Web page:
Style sheets are a feature of page layout software such as Adobe PageMaker, Adobe InDesign, and QuarkXPress. They allow the designer to maintain consistency and make quick changes to text throughout a document.
Style sheets are especially useful in long or multi-page documents such as annual reports and newsletters or anytime you'll be making frequent changes (such as when trying to develop a template or base document).
Although the specifics for accessing and setting up style sheets varies from one program to the next, the basic features and usage of style sheets are the same. Refer to the style sheet tutorials and Help files for your software for specifics.
Examples of Using Style SheetsConsider how you would handle font changes without vs. with style sheets for the scenerio described here:
A newsletter features a lengthy Q&A section with 15 questions and 15 answers. Initially, the designer has specified that each Question is set in Times 12pt and each Answer is set in Helvetica 10pt.
The editor decides he wants all the Questions in Bold type.
- Without styles: The designer must go through the document, find each question, select only the Question text, and change the character attributes to Bold, one question at a time
- With styles: The designer opens the style sheet that defines the Question text, changes the character attributes to Bold Italic. All the Questions throughout the document change automatically.
Imagine how time-consuming it becomes if the editor requests multiple changes or asks to see print-outs of the entire newsletter with a variety of Q&A styles. Style sheets make such a request much easier to fulfill.
Not only does the use of styles save time, if helps eliminate errors. When manually changing attributes across a lengthy document, especially multiple changes, it can be easy to overlook entire paragraphs or buried bits of text that should change. The use of styles helps insure that changes are applied consistently and completely.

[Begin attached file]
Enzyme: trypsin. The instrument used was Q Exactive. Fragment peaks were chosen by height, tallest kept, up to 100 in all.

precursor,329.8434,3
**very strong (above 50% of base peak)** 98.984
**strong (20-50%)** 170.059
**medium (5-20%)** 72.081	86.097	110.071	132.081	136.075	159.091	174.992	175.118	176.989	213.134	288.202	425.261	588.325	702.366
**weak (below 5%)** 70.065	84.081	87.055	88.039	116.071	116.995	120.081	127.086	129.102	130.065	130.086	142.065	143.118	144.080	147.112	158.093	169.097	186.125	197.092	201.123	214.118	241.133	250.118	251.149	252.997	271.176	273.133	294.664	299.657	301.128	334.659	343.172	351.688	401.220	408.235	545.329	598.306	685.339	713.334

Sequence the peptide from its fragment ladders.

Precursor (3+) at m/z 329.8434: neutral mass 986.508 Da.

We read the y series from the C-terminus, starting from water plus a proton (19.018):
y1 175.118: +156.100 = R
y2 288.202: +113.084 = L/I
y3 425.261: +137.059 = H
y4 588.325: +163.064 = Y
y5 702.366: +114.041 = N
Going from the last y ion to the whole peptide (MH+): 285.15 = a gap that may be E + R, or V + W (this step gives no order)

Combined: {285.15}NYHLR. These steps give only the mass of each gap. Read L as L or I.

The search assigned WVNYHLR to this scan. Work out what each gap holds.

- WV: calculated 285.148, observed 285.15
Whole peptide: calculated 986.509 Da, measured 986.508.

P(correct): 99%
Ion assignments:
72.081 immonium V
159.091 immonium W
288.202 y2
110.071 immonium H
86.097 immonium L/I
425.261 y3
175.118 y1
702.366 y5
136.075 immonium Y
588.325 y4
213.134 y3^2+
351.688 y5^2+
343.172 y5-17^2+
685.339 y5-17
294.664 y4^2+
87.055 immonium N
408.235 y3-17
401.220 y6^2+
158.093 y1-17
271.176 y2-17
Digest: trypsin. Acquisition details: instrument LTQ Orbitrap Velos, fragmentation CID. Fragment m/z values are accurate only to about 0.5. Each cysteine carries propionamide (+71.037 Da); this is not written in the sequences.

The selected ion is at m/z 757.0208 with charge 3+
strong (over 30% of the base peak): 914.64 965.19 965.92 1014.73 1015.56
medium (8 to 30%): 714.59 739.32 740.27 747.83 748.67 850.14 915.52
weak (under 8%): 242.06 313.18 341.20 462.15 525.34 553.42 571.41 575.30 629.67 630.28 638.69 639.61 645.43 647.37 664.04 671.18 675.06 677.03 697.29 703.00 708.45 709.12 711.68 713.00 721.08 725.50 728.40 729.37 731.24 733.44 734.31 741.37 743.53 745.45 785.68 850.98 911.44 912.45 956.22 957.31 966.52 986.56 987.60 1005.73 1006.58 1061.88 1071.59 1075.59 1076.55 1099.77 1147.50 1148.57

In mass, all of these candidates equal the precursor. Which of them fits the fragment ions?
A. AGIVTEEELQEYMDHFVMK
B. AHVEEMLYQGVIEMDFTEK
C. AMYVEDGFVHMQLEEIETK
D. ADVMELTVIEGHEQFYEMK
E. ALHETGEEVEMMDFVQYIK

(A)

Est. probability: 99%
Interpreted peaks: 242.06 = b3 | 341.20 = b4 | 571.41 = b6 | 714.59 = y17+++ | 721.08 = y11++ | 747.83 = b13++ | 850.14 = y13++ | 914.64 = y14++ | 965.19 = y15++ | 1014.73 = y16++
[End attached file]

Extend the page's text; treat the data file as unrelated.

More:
Paragraph vs. Character StylesThe specific options available may vary from one program to the next. Paragraph Styles cover all aspects of a paragraph of text while Character Styles apply to specific bits of text, even when it appears within another paragraph style.
With Paragraph Styles, the designer typically specifies such features as:
- Alignment / Justification
- Space before or after each paragraph
- Hyphenation / Widow/Orphan Control
- Rules above or below each paragraph
- Basic and Advanced Character Options (size, leading, styles such as bold, italic, underline, scaling)
Character Styles cover some of the same features as Basic and Advanced Character Options found in Paragraph Styles such as:
Perhaps you're wondering why you should use character styles when paragraph styles offer the same and more options? Character styles can override paragraph styles so that you can make changes to a paragraph without changing any special text within the paragraph or change the special text without affecting the rest of the paragraph.
This example may help you visualize this better:
A series of software tutorials use two different paragraph styles throughout. However, everywhere that keyboard shortcuts appear in the text, the shortcuts are in red type, regardless of the font color of the rest of the paragraph.
Suppose the designer wants to change the shortcuts to green type?
- Using Only Paragraph Styles: Changing the paragraph styles won't work because that affects all the text.
- Using Character Styles: However, if, when formatting the tutorials, the designer creates a character style just for shortcuts (in this example, red text) it would be a simple matter of changing the character style from red to green without affecting the rest of the text in the paragraph. One small adjustment and all the red shortcuts change to green.
Styles are a powerful feature of desktop publishing software. They can help insure consistency throughout a document as well as save time when making formatting changes.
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